Immigration Monthly - November 2013


Welcome to the November issue of our monthly newsletter. This is a complimentary service to clients and friends of the Firm to keep you informed of immigration law developments that may affect you or your organization. Please contact Munsch Hardt’s Immigration Team with your comments and questions.

HOLIDAY REMINDER: With the holiday season upon us, please make your immigration and travel plans in advance and remind your employees to do the same. Importantly, while many foreign nationals plan on visiting their home countries during extended holiday vacations, some of them will have to obtain new visas before returning to the U.S. Failure to timely schedule one’s consular visa appointment or to submit all of the documentation for visa issuance, may lead to significant travel delays.

Department of homeland security (DHS) update:

While the federal government shutdown is now over and government agencies are back at work, the aftermath of the recent 2 week long “stop work” for certain immigration proceedings and, particularly, those with processing involving Department of Labor adjudication, is ongoing. USCIS has recently confirmed that H-1B, H-2A, and H-2B petitions filed past the filing deadline, but with credible evidence establishing the primary reason for a belated filing was due to the government shutdown, would receive special consideration to excuse the late filing. Discuss this development with your immigration legal counsel to assure that your or your employees’ proceedings are treated properly if delayed by the shutdown.
By the beginning of this month, U.S. Citizenship and Immigration Services (USCIS) has accepted nearly 8,500 H-2B petitions towards the semi-annual cap of 32,000. This includes 7,258 approved and 1,205 pending proceedings. Importantly, with the government-mandated H-2B filing preparation and cap limitations, it is important to plan H-2B filings as far in advance as possible.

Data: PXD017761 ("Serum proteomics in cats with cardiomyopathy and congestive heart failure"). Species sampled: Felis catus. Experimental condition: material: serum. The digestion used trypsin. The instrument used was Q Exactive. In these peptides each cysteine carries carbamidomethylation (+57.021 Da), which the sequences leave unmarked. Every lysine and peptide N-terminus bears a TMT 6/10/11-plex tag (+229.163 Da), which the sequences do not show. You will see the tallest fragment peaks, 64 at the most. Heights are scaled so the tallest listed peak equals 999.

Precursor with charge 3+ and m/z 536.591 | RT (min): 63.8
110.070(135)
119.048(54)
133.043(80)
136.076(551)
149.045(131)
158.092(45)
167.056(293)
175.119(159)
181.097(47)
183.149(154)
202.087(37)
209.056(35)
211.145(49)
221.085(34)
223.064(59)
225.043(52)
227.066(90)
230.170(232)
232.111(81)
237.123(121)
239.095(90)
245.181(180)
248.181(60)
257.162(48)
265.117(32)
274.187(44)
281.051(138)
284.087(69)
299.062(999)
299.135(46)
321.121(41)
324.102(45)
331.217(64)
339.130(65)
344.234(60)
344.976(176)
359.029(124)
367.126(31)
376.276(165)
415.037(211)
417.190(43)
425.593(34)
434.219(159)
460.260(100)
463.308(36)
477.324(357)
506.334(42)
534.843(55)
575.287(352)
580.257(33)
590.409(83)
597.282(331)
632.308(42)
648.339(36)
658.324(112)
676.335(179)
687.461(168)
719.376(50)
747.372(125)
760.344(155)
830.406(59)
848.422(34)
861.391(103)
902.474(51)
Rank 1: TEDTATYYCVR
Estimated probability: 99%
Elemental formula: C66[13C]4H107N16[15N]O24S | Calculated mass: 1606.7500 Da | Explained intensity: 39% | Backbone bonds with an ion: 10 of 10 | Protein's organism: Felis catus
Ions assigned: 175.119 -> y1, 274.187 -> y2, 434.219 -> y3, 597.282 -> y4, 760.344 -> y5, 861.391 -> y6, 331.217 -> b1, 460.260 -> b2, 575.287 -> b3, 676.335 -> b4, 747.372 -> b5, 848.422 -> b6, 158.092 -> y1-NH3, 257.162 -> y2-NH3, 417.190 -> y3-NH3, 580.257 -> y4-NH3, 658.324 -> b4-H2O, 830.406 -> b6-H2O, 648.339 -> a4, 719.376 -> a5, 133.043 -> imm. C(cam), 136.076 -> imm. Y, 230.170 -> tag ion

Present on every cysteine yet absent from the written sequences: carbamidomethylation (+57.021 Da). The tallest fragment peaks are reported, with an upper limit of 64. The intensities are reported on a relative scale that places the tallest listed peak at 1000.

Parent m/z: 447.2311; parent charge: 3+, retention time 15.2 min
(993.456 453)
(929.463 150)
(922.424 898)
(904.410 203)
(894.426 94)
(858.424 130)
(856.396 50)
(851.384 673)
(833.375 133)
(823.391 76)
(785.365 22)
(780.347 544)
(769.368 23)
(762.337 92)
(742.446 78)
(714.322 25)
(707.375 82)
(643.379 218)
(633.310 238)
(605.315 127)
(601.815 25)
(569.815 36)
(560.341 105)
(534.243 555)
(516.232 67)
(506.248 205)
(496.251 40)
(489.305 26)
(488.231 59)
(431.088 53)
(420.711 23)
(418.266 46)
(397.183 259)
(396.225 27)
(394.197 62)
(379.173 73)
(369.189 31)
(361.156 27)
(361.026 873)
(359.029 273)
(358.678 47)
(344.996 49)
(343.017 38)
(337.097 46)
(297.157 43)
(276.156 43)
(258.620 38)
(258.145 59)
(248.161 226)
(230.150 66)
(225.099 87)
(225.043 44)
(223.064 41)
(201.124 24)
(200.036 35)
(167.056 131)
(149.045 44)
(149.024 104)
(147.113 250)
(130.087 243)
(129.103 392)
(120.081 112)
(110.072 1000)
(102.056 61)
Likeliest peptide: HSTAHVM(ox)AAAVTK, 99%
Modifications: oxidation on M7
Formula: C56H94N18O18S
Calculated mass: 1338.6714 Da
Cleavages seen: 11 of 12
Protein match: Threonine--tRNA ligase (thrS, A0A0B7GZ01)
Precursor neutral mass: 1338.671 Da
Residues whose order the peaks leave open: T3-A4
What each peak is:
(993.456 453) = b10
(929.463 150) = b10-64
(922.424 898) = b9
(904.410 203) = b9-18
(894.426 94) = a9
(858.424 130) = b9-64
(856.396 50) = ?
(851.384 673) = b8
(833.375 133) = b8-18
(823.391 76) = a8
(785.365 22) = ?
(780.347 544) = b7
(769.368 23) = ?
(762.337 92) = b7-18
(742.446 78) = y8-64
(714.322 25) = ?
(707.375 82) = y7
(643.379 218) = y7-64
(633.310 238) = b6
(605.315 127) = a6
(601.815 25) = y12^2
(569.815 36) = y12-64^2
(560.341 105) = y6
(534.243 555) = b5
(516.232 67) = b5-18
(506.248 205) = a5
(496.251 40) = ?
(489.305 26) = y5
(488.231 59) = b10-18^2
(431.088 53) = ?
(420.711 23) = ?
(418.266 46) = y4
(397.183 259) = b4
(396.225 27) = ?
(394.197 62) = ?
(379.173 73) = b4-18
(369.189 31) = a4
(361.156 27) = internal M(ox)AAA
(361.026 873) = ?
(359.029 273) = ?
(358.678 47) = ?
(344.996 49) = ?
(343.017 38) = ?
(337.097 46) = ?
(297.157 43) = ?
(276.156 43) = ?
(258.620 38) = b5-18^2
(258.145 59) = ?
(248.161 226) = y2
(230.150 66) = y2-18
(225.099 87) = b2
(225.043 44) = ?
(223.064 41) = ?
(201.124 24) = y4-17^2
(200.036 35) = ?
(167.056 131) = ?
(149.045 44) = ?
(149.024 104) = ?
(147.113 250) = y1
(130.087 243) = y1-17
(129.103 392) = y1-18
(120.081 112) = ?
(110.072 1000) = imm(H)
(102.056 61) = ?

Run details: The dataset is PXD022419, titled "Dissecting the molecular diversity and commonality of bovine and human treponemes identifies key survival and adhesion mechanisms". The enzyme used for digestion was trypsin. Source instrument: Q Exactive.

DHS has recently announced an extension of the Temporary Protected Status (TPS) for nationals of Somalia. The extension covers an 18 month period from March 18, 2014 to September 17, 2015. Current TPS beneficiaries from Somalia must re-register with the USCIS during a 60 day period between November 1, 2013 to December 31, 2013. This TPS extension allows beneficiaries to apply for a new Employment Authorization Document (EAD) to secure work authorization in the U.S. through September 2015.

Department of Labor (DOL) information:

The DOL’s Office of Foreign Labor Certification (OFLC) has issued a Stakeholder Notice regarding the Handling of Applications and Responses affected by the government shutdown. The Notice addresses the stakeholders’ concern regarding the effects of the recent federal government shutdown on time-sensitive applications that involve DOL processing. The OFLC’s Notice advises that PERM and H-2B applications mailed, hand-delivered, or e-mailed and received between October 1st and October 18th will be considered filed on October 18th. Even if an October 18th receipt date would render recruitment or a prevailing wage determination expired, these applications still would be viewed as timely filed.
If the employer did not submit its PERM or H-2B applications between October 1st and October 18th, OFLC continued to accept eligible applications via mail, hand-delivery, e-mail, or the iCERT portal through November 14, 2013, and considered them timely filed.
Department of state (DOS) news:
The DOS Visa Bulletin for December 2013 reflects several significant developments. Most notably, Employment-Based 2nd (EB-2) category for Indian nationals, retrogressed 4 years and 4 months with permanent immigration proceedings with the priority date of November 15, 2004 being processed in December. Employment-Based 3rd (EB-3) category for India retrogressed by 3 weeks, to September 1, 2003. EB-3 for nationals of Mexico, however, made considerable progress by jumping 1 year to October 1, 2011. EB-3 under the “Other Workers” category has advanced 1 year, to October 1, 2011. All family-based preference categories experienced slight advancement ranging from 1 week to 1 ½ months. With the considerable processing timeline changes above, discuss your or your employees’ eligibility for an adjustment of status filing with your immigration counsel, to take advantage of the newly available immigrant visas.

This newsletter is not intended to establish an attorney-client relationship. All information contained in this newsletter is general and does not constitute legal advice.